Saturday 24 March 2018

Portuguese minority government takes office ahead of predicted collapse

Portuguese prime minister Pedro Passos Coelho delivers his speech during the swearing in of the new government. (AP)
Portuguese prime minister Pedro Passos Coelho delivers his speech during the swearing in of the new government. (AP)
Eduardo Ferro Rodrigues, right, is congratulated by Antonio Costa after being elected president. (AP)

Portugal's centre-right coalition government has taken office, starting the countdown to its likely collapse in 11 days.

The government of the past four years won a general election on October 4 with 38% of the vote, but centre-left parties that fiercely oppose its austerity policies together collected 62%.

They are vowing to use their majority in parliament to force the government's resignation in a vote scheduled for November 10, and then take power themselves.

That would make the current government the country's briefest ever, bringing concerns about whether Portugal will remain committed to the fiscal discipline required of eurozone countries.

Debt-heavy Portugal is still recovering from its 78 billion euro (£56 billion) bailout in 2011, when it was engulfed by the eurozone financial crisis.

The budget deficit last year was the second-highest in the eurozone at 7.2%, and government debt remains at 128% of gross domestic product - the third-highest in the European Union.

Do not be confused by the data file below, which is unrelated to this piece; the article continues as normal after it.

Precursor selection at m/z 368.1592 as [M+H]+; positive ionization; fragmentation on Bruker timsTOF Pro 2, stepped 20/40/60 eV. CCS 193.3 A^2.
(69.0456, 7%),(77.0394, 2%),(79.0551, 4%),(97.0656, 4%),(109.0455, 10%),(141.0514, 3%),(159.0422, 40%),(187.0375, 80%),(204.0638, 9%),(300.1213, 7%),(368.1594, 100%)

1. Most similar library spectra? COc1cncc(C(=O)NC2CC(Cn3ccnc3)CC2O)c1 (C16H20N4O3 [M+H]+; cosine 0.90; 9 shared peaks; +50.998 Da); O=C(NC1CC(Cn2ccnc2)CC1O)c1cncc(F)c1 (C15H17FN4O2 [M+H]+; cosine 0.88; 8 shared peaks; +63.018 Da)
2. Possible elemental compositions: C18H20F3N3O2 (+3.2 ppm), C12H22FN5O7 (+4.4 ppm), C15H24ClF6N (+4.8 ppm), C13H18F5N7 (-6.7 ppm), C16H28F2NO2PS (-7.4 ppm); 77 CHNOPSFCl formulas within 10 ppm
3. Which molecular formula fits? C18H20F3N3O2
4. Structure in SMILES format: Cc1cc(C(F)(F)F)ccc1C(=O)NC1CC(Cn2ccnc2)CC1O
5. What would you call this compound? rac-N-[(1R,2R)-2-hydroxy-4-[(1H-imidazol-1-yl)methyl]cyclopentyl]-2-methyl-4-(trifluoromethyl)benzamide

The leftist alliance is negotiating an agreement that would reconcile differences between the moderate Socialist Party and the more radical Communist Party and Left Bloc. Crucially, the Socialists are in favour of the euro currency for Portugal whereas its two potential partners have campaigned against it and have also opposed Nato membership.

At the formal swearing-in ceremony at Lisbon's Ajuda Palace, president Anibal Cavaco Silva warned opposition parties against any policies or conduct that might raise doubts about Portugal's international commitments.

A decision on whether the leftist alliance will potentially replace the government falls to the head of state, who could also install a caretaker government until new elections.

Press Association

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